Does anyone remember the CINEMOBILE?
I found some old ASC mags and saw the ads for these 'grip/camera trucks'...what exactly were they?
Were they a combo G&E truck or camera or what?
I never had the fortune to see one in action, but always wondered how they functioned.
They were designed by Faud Said (I may not have the spelling correct). The big one (think Greyhound bus) not only had G&E, but they could also take people (crew/talent) and had a generator on board. Some had a central hydraulic light stand for an arc. They were originally designed for the TV Show "I Spy" where the gear was shipped all over the place.
>>Does anyone remember the CINEMOBILE?...I never had the fortune to see one in action, but always >>wondered how they functioned.
How are you doing? I worked off a Cinemobile as a 2nd AC/Loader on a feature ages ago. As I understand it (corrections to follow) that type of vehicle was built to work on the streets of NYC. Most gear could be accessed by doors built into the side of the truck. Of course there was rolling stock and a lift gate, but much more access to the side interior of the truck that say a "normal" 5 or 10 ton.
The loading room was a horror. It too was a door on the passenger side of the truck just behind the driver's cab. You had to climb up two steep steps to get to the loading bench. When you closed the door (really just a hatch), you had two black curtains that you pulled one over the other to black out the light leaks from the door/hatch.
OK, so now you are sealed in the 120 degree egg cooker with a few switches in front of you. One was for a darkroom light bulb (switch never worked, bulb was missing), God bless the inventor of the fluorescent lantern. The other was the air conditioner switch. Pretty sweet, huh. Until I realized the air conditioner was nothing more than a 12 volt fan that pulled in the cool air from the cab where the driver stayed all day. Did I mention he was a chain smoker?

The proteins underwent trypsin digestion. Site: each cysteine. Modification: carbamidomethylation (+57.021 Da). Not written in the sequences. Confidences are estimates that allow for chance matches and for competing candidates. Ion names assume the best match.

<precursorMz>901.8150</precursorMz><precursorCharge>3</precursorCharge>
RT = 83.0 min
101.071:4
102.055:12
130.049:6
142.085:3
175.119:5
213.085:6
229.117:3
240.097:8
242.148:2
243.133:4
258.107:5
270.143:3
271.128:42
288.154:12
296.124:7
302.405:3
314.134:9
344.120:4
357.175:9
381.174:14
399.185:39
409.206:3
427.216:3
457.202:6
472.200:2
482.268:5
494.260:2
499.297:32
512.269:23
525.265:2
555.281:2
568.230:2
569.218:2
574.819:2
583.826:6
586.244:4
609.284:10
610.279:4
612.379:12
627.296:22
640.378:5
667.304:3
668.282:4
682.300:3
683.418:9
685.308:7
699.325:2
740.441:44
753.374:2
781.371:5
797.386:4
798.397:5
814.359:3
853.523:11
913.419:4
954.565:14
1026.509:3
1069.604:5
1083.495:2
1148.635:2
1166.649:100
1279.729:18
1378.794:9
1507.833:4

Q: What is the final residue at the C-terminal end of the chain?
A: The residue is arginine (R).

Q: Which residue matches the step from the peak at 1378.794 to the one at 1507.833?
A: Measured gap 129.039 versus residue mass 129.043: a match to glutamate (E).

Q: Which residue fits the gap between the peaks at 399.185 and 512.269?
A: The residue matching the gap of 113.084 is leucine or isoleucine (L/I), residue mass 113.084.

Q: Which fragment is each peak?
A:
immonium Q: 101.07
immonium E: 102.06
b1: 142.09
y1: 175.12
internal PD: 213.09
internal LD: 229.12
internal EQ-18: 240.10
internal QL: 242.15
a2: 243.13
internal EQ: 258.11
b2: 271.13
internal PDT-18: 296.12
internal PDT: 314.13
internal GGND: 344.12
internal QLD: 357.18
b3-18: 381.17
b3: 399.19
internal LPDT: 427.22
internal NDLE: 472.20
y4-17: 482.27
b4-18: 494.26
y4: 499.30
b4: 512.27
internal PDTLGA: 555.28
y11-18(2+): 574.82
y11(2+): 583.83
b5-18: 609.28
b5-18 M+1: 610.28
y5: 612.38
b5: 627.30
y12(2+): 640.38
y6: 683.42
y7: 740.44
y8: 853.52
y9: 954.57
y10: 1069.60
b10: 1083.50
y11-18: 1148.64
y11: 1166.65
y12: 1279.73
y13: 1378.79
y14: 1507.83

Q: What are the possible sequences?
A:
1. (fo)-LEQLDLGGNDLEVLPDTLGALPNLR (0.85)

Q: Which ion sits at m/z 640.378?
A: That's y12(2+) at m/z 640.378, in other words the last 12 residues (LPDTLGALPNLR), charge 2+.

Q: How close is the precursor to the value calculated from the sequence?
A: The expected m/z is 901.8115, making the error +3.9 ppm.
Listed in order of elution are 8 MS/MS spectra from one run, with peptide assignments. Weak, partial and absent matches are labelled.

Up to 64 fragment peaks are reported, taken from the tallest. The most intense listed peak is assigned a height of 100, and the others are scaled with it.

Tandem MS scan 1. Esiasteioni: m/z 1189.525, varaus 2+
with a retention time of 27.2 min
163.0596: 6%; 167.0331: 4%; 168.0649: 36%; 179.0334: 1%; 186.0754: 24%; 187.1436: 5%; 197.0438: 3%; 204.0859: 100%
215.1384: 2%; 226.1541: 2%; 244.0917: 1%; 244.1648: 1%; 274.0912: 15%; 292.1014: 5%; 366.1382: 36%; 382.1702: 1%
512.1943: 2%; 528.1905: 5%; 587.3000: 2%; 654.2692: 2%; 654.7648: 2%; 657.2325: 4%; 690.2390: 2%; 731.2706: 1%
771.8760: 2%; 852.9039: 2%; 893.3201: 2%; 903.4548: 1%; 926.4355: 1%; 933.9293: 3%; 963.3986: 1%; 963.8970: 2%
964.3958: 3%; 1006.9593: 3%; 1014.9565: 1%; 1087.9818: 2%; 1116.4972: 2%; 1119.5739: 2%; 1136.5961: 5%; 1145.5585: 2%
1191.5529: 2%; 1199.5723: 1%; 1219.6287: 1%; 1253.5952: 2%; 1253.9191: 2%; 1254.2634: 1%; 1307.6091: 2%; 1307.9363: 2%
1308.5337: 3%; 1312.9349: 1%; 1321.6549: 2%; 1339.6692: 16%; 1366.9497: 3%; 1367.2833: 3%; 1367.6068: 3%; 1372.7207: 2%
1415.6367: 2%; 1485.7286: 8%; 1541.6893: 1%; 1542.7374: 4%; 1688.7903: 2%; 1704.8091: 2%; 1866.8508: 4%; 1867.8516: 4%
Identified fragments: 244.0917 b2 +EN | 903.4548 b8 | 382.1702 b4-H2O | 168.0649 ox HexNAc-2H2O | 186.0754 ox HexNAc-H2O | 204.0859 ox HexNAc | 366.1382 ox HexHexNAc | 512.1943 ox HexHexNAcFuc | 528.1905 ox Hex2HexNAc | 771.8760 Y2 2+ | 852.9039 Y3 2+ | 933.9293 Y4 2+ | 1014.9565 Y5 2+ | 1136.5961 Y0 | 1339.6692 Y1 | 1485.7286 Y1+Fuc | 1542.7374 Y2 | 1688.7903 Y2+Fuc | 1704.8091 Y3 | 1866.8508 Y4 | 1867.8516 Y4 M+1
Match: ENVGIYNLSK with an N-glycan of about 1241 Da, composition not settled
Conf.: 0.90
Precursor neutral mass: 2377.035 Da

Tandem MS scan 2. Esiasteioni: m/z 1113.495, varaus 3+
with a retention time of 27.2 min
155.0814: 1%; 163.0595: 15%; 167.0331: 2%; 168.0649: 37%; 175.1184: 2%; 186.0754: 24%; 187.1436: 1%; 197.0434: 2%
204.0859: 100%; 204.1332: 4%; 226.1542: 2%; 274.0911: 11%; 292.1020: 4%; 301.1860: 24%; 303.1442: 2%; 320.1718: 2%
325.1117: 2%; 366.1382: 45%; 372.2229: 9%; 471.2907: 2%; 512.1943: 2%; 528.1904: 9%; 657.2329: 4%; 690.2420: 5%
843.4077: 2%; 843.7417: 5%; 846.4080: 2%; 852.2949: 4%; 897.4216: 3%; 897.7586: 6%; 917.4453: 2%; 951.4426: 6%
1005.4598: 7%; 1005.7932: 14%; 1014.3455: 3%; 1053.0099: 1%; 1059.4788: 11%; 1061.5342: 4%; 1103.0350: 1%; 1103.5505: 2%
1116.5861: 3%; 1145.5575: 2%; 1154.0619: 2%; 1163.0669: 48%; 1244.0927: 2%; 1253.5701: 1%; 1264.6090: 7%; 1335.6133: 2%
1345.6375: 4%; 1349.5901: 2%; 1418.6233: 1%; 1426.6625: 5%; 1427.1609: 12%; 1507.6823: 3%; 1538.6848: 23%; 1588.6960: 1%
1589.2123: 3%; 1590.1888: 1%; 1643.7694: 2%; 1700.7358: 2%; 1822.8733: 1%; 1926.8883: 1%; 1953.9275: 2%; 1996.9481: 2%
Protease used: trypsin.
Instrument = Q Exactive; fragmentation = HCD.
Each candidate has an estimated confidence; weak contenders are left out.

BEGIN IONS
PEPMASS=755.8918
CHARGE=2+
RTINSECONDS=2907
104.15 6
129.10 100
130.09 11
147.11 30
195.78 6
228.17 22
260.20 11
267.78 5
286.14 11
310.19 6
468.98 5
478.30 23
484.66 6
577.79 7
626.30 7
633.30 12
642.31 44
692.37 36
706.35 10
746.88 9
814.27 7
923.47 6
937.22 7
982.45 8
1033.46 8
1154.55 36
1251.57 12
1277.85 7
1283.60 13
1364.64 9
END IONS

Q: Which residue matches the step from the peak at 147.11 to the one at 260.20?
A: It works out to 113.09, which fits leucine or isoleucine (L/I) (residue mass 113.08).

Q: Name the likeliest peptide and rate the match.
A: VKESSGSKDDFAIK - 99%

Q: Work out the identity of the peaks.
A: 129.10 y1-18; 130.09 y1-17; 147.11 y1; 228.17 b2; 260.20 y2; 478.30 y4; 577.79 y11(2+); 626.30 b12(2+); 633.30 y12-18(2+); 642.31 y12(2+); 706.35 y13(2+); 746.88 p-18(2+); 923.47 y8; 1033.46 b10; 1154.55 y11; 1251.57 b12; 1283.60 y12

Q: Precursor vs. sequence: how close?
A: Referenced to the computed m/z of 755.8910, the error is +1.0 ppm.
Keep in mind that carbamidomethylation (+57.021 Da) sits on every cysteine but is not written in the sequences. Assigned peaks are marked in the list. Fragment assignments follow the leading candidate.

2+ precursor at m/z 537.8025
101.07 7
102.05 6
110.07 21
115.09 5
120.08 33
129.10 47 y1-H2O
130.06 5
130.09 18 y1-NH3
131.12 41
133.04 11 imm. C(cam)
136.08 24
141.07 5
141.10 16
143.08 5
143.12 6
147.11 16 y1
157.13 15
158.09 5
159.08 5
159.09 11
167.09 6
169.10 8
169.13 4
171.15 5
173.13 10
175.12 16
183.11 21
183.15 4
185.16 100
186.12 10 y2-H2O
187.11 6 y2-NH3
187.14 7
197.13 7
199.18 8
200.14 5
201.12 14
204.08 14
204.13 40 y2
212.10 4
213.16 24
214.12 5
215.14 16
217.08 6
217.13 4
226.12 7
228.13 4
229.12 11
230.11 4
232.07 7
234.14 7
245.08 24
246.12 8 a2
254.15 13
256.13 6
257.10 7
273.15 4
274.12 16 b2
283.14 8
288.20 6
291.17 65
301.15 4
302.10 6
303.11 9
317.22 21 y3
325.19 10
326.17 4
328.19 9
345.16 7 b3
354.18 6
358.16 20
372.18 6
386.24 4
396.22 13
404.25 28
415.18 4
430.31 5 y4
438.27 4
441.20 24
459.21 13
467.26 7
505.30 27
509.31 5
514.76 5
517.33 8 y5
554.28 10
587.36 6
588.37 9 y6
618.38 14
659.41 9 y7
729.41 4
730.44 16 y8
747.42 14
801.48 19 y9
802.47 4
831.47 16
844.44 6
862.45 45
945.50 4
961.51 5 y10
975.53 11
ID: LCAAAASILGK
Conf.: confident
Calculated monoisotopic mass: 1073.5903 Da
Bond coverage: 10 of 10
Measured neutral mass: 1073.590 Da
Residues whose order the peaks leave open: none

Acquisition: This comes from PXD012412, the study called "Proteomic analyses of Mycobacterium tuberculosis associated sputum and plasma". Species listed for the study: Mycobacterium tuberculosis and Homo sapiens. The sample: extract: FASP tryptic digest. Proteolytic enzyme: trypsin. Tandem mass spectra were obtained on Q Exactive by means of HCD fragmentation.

By the end of the day, between the sweat and tobacco smoke, I reeked. Van rides back to the hotel were often quite lonely. And one other thing. In the heat (literally) of battle (need to swap stock or a radio call calling me to the set) I would, on occasion leave the 12 volt fan switched to "On" when I fled the darkroom. That had an adverse reaction on the truck's battery, which made it hard to start at night for the trip home. As punishment for this, the driver would block my cool air intake for a couple of days to punish me. Little did he know he was doing my lungs a favor ;~} Ahhhh, sweet memories. Hope you and your Red are doing well. See you on the next big one.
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I've also noticed that someone designed an eighteen wheeler truck trailer that expands into a 100 seat airconditioned mobile movie theater which is seeing some use in Northern Ireland and which goes by the name "Cinemobile".
(not quite as rural as Northern Ireland, apparently, but close)
I'm working on a modern day version of Cinemobile if you’re interested in having a look. It’s a Boeing 727 converted to a full on production and post production distant location tool. It'll have a lab as well as a full array of post gear ..i.e. scanner, compositing and vfx bays, grip, electric and camera. The airplane will have a small first class area with full galley and HD viewing, satellite internet and telecommunication. check it out at www.flymothership.com As I recall Cinemobile was very popular at the time. I hope to solve most of the issues involved in mobilizing a major production to remote locations.
I believe that the Gaffer on the first series shot on location (I Spy) with the Cinemobile bus/truck was Rich Aguilar. I was lucky to have worked with him and his fellow workers and learned just about everything one would want to learn about how to handle a light.
I worked with one of the later Austrian bus-chassis based cinemobiles in NY after filmtrucks bought them. Much of the gear was accessible via panels from outside... on-board genny and camera/bfl platform on roof.
All the rage in their day...quite an evolution from the original van-based ones which used an aviation-style alternator to generate ac power using the vehicle's engine, as I believe...
Etienne de Baughdrien in NY used to drive for Bobby Vee when he owned them... he has stories and stories.